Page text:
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Could system redesign be the key to reducing medical malpractice?

On Behalf of | Aug 3, 2022 | Medical Malpractice

Depending on the source, medical errors are anywhere from the third to the top cause of accidental death in the United States. According to STAT, a medical news platform, mistakes in medical care kill more citizens than any other cause.

In 2021, STAT said that the volume of medical accidents and errors remains substantially underestimated. Rather than the widely accepted figure of 250,000 annual medical error deaths, that figure could be closer to 440,000 per year.

Why such a large discrepancy?

Hospital records generally do not list health care provider (iatrogenic) harm as a cause of death, making medical malpractice seem less of a problem. To arrive at the adjusted figure of 440,000 annual deaths, the Institute for Healthcare Improvement (IHI) developed a technique called Global Trigger.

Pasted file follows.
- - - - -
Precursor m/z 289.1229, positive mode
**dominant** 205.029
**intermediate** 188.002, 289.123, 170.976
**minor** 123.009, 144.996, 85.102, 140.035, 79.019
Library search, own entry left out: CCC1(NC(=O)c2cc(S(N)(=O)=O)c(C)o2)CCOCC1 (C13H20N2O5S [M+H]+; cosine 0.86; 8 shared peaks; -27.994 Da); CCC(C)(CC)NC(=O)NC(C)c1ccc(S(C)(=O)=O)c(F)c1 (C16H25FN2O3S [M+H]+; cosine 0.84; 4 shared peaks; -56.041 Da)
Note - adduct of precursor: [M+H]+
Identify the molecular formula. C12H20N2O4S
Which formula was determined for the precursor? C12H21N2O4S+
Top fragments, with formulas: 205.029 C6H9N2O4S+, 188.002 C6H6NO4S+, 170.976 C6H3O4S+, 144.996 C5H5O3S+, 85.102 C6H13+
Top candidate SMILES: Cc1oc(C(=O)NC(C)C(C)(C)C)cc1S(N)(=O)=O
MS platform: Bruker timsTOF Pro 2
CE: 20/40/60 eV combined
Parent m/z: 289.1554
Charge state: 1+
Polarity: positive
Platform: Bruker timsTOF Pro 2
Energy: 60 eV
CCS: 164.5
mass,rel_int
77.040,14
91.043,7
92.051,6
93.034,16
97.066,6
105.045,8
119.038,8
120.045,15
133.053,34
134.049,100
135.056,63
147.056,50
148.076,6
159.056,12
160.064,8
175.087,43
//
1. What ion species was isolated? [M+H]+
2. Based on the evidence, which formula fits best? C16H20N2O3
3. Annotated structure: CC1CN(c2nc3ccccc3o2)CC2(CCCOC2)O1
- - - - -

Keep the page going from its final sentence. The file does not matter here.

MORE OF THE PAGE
The method searches medical records for subtle indicators of unexpected harm in patients. In 2013, an analysis of Global Trigger uncovered ten times more adverse medical events than revealed through conventional means.

Why do so many medical mistakes happen?

Health care providers are humans and as susceptible to mistakes as everyone else. However, STAT supports the theory that redesigning systems within the medical industry could reduce malpractice. Improvements in organizational structures might make it more difficult for errors to occur.

For example, one hospital brought in a team of system engineers to reduce medication errors. After a thorough review, the engineers recommended a facility-wide system redesign. It worked and succeeded in cutting medication errors by 90%.

If you suffered harm or lost a loved one through medical malpractice, explore your legal options under Indiana law. In addition to allowing you to seek justice and compensation, every medical malpractice claim filed in the U.S. gives lawmakers, scientists and researchers grounds to continue their critical work to minimize harmful medical mistakes.